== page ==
Archives for Treatment
I'm always amazed by the success of negative advertising. If you can't present positive aspects of your own program, then pose questions that raise doubt about the competition.
This approach works often in politics, and I see it more and more in the health care industry.
In order to raise doubts, it seems the best thing is to ask questions that make others look bad. Consider the question “Yes or no, have you stopped beating your children yet?” You can't answer that without incriminating yourself. This isn't a common question we see in the attack ad world, but we see questions that, like this one, assume things not in evidence and ask people to decide what they think of the unproven supposition.
The other day I read a private diatribe on how the American Medical Association's top mission was to eradicate competitors. Apparently, according to this posting, homeopathy had once been “dominant over medical schools.”
How long has it been since we talked about medication? That long, eh? Well, that won't do. Lets have a chat, shall we?
Many of you may remember that I am not pro medication, but that I'm also not against it.
I happen to know that ADHD medication has been around for a long time. I know that the established medications have been tested and that the newer ones are being tested. Rigorously tested.
I know that there are some people for whom the medications may not work. I know that there are some people for whom the medications will cause side effects.
I've met a lot of people who may have ADHD. Some say “I have that. Well, I'm pretty sure I do.”
Others don't say anything, possibly not recognizing themselves as being on the spectrum.
But without a diagnosis, you really don't have a starting point for treatment. In fact, without a diagnosis, you're just guessing.
When I first realized I had ADHD, I was stunned. I spent long moments trying to rationalize my life up 'til this point, and other long moments trying hard to deny and disprove the theory I had managed to create. It's a very long distance from realization to diagnosis.
I whistle, in the dark.
I consciously look for the light places. I search for the good. I concentrate on the things I love.
And for the most part, I'm a positive person.
I make known my happy and cheerful thoughts and those thoughts come back to me from every corner of my world, magnified and multiplied by those who appreciate hearing good news in their own worlds.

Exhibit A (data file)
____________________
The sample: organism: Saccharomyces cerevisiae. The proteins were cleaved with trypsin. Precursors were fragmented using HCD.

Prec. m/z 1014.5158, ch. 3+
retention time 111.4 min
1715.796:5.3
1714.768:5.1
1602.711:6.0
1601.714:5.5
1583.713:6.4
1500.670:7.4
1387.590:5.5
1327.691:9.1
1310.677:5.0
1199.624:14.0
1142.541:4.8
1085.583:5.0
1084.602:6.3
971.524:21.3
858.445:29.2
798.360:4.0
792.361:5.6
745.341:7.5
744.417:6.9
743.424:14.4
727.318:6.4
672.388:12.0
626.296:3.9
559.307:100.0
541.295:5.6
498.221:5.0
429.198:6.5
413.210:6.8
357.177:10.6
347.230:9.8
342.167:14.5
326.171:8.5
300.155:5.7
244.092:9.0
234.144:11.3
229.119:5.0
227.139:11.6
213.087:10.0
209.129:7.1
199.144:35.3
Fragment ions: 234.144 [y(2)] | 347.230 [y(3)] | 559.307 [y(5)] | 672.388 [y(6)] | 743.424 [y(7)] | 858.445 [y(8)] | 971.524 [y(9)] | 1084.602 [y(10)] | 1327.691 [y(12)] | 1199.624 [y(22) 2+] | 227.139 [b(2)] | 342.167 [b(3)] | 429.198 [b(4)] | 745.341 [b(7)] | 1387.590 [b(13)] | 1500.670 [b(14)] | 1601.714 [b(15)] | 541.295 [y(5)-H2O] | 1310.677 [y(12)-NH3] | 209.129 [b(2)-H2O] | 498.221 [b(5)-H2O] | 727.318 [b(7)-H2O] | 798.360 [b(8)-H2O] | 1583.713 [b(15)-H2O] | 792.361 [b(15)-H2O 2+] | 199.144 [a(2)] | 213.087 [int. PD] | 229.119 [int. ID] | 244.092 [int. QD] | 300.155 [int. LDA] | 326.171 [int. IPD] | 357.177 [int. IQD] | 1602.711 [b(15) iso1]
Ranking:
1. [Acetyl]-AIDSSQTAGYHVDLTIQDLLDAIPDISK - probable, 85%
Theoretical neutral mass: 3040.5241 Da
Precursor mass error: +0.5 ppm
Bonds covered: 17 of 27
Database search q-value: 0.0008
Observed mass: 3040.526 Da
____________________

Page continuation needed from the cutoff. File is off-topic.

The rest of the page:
There are benefits to getting a diagnosis. For one thing, a diagnosis opens up your options for treatment.
Without a diagnosis, you might read books about ADHD and avail yourself of certain behavioural tricks and hacks.
Without that diagnosis, you also might read this blog and blogs written by others and then make use of suggestions found therein. Those would include ways you might keep your focus or means by which you might remember important things or even advice on apps, computer programs and hardware that will make your life less ... you know, scattered and scrambled.
Every time I do something, it's an accomplishment.
Every day is filled with accomplishments from one end to the other. But there are things I set out to do that I don't accomplish in a day.
Seems like an oxymoron, doesn't it? It seems like one of those dichotomies of which I sometimes speak. And I guess, to some extent, it is.
I have no idea if I'm in the autumn of my life, in ways it really feels like I am, but in other ways it still feels like spring for me.
It's truly difficult to reconcile wondering how I'm going to finance retirement in 10 years with wondering what I should be when I grow up.
And I'm still not sure what the requirements are for grading a life. Will mine be considered a success? Or will it be a failure?
It's Thanksgiving here in Canada, and soon it will be Thanksgiving in the U.S.A.
Maybe we could be thankful for something unique. What about our regrets?
What regrets you ask? Well, for starters, we forget. We get distracted. We make poor decisions. We practise deluding ourselves. And as a result, our lives suffer.
But all these things are parts of many peoples lives. True, we do these things and others to extreme. But it's the phrase “we do these things” that is at the root of our regrets. We make bad choices, bad decisions.
It's been five years since I was diagnosed with ADHD. I am now 55 years old. So technically, I've had ADHD for five years.
But realistically, if one assumes that ADHD is heritable, I've had ADHD all my life.
From the time of my birth, when development was still ongoing, right up to the point in my life when symptoms, had they been known and understood, could have been observed, I had ADHD.
Prescription stimulants are the things that help many of us focus.
Why do they help us focus? Well, it seems that they actually make the part of our brain that functions in a ... shall we say “scattered” way, work better. That means that the part of our brain that should focus our thoughts is unable to do that well, allowing our brains to wander from this to that. Stimulants seem to stimulate focus.
There also seems to be, in the ADHD brain, an increased speed of thought that isn't regulated. When our focus is more easily controlled, that rapid firing of our brains is either also controlled, or since we are better able to focus, not relevant. The speed of our thinking doesn't matter.